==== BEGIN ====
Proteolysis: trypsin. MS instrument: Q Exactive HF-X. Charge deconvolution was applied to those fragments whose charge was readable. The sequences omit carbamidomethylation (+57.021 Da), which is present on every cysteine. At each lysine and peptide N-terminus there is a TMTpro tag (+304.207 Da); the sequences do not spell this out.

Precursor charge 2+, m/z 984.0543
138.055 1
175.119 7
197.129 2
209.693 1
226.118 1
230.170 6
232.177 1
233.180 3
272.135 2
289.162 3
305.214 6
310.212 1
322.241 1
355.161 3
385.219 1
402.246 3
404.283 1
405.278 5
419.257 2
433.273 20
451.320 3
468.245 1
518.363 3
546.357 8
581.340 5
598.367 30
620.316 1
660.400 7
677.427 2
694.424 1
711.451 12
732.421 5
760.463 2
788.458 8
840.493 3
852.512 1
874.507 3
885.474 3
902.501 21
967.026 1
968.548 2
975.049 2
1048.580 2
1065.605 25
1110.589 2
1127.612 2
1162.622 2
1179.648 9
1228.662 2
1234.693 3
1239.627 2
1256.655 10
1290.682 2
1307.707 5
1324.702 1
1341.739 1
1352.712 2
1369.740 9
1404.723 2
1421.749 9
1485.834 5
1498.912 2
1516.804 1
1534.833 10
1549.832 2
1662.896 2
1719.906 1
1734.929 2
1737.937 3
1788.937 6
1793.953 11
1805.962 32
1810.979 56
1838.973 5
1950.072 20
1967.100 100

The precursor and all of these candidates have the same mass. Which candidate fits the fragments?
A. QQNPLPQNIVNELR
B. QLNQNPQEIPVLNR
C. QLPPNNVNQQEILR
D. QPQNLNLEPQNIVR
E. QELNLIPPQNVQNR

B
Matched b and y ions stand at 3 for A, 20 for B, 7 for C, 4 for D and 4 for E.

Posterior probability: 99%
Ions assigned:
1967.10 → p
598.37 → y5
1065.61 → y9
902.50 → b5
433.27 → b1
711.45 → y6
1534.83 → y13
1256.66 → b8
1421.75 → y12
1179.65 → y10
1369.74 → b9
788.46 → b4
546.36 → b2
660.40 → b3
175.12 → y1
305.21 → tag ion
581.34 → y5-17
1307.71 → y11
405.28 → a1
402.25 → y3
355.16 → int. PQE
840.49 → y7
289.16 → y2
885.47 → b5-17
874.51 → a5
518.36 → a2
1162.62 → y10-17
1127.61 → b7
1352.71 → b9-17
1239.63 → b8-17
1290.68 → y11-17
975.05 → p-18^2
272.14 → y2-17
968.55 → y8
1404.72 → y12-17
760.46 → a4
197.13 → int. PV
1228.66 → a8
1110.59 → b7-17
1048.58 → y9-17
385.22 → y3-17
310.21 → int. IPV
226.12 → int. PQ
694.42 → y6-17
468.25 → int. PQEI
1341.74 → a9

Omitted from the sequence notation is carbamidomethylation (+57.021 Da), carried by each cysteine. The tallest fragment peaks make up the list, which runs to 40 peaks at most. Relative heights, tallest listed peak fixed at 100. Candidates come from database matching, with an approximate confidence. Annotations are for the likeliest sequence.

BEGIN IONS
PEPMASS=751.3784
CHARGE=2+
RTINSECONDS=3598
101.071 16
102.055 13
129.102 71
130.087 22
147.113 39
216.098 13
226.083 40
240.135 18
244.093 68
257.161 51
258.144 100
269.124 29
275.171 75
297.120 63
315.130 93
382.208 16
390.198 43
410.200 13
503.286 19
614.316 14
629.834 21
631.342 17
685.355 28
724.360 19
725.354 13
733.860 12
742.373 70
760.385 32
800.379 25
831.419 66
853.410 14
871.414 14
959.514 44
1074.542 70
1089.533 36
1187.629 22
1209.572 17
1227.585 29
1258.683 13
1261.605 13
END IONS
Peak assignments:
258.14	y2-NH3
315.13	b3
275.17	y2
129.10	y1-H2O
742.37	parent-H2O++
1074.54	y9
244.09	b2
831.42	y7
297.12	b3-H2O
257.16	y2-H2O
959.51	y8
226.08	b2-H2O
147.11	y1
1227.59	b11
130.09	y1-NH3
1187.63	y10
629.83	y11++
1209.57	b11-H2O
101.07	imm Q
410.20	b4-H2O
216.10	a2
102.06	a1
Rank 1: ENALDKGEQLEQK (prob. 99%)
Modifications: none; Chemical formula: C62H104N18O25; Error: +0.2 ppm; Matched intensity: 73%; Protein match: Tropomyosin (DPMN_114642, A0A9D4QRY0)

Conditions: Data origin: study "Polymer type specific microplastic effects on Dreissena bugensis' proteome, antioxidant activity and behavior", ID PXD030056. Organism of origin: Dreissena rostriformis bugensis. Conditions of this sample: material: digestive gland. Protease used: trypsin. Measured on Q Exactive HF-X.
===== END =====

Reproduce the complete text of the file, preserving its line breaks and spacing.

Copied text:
Proteolysis: trypsin. MS instrument: Q Exactive HF-X. Charge deconvolution was applied to those fragments whose charge was readable. The sequences omit carbamidomethylation (+57.021 Da), which is present on every cysteine. At each lysine and peptide N-terminus there is a TMTpro tag (+304.207 Da); the sequences do not spell this out.

Precursor charge 2+, m/z 984.0543
138.055 1
175.119 7
197.129 2
209.693 1
226.118 1
230.170 6
232.177 1
233.180 3
272.135 2
289.162 3
305.214 6
310.212 1
322.241 1
355.161 3
385.219 1
402.246 3
404.283 1
405.278 5
419.257 2
433.273 20
451.320 3
468.245 1
518.363 3
546.357 8
581.340 5
598.367 30
620.316 1
660.400 7
677.427 2
694.424 1
711.451 12
732.421 5
760.463 2
788.458 8
840.493 3
852.512 1
874.507 3
885.474 3
902.501 21
967.026 1
968.548 2
975.049 2
1048.580 2
1065.605 25
1110.589 2
1127.612 2
1162.622 2
1179.648 9
1228.662 2
1234.693 3
1239.627 2
1256.655 10
1290.682 2
1307.707 5
1324.702 1
1341.739 1
1352.712 2
1369.740 9
1404.723 2
1421.749 9
1485.834 5
1498.912 2
1516.804 1
1534.833 10
1549.832 2
1662.896 2
1719.906 1
1734.929 2
1737.937 3
1788.937 6
1793.953 11
1805.962 32
1810.979 56
1838.973 5
1950.072 20
1967.100 100

The precursor and all of these candidates have the same mass. Which candidate fits the fragments?
A. QQNPLPQNIVNELR
B. QLNQNPQEIPVLNR
C. QLPPNNVNQQEILR
D. QPQNLNLEPQNIVR
E. QELNLIPPQNVQNR

B
Matched b and y ions stand at 3 for A, 20 for B, 7 for C, 4 for D and 4 for E.

Posterior probability: 99%
Ions assigned:
1967.10 → p
598.37 → y5
1065.61 → y9
902.50 → b5
433.27 → b1
711.45 → y6
1534.83 → y13
1256.66 → b8
1421.75 → y12
1179.65 → y10
1369.74 → b9
788.46 → b4
546.36 → b2
660.40 → b3
175.12 → y1
305.21 → tag ion
581.34 → y5-17
1307.71 → y11
405.28 → a1
402.25 → y3
355.16 → int. PQE
840.49 → y7
289.16 → y2
885.47 → b5-17
874.51 → a5
518.36 → a2
1162.62 → y10-17
1127.61 → b7
1352.71 → b9-17
1239.63 → b8-17
1290.68 → y11-17
975.05 → p-18^2
272.14 → y2-17
968.55 → y8
1404.72 → y12-17
760.46 → a4
197.13 → int. PV
1228.66 → a8
1110.59 → b7-17
1048.58 → y9-17
385.22 → y3-17
310.21 → int. IPV
226.12 → int. PQ
694.42 → y6-17
468.25 → int. PQEI
1341.74 → a9

Omitted from the sequence notation is carbamidomethylation (+57.021 Da), carried by each cysteine. The tallest fragment peaks make up the list, which runs to 40 peaks at most. Relative heights, tallest listed peak fixed at 100. Candidates come from database matching, with an approximate confidence. Annotations are for the likeliest sequence.

BEGIN IONS
PEPMASS=751.3784
CHARGE=2+
RTINSECONDS=3598
101.071 16
102.055 13
129.102 71
130.087 22
147.113 39
216.098 13
226.083 40
240.135 18
244.093 68
257.161 51
258.144 100
269.124 29
275.171 75
297.120 63
315.130 93
382.208 16
390.198 43
410.200 13
503.286 19
614.316 14
629.834 21
631.342 17
685.355 28
724.360 19
725.354 13
733.860 12
742.373 70
760.385 32
800.379 25
831.419 66
853.410 14
871.414 14
959.514 44
1074.542 70
1089.533 36
1187.629 22
1209.572 17
1227.585 29
1258.683 13
1261.605 13
END IONS
Peak assignments:
258.14	y2-NH3
315.13	b3
275.17	y2
129.10	y1-H2O
742.37	parent-H2O++
1074.54	y9
244.09	b2
831.42	y7
297.12	b3-H2O
257.16	y2-H2O
959.51	y8
226.08	b2-H2O
147.11	y1
1227.59	b11
130.09	y1-NH3
1187.63	y10
629.83	y11++
1209.57	b11-H2O
101.07	imm Q
410.20	b4-H2O
216.10	a2
102.06	a1
Rank 1: ENALDKGEQLEQK (prob. 99%)
Modifications: none; Chemical formula: C62H104N18O25; Error: +0.2 ppm; Matched intensity: 73%; Protein match: Tropomyosin (DPMN_114642, A0A9D4QRY0)

Conditions: Data origin: study "Polymer type specific microplastic effects on Dreissena bugensis' proteome, antioxidant activity and behavior", ID PXD030056. Organism of origin: Dreissena rostriformis bugensis. Conditions of this sample: material: digestive gland. Protease used: trypsin. Measured on Q Exactive HF-X.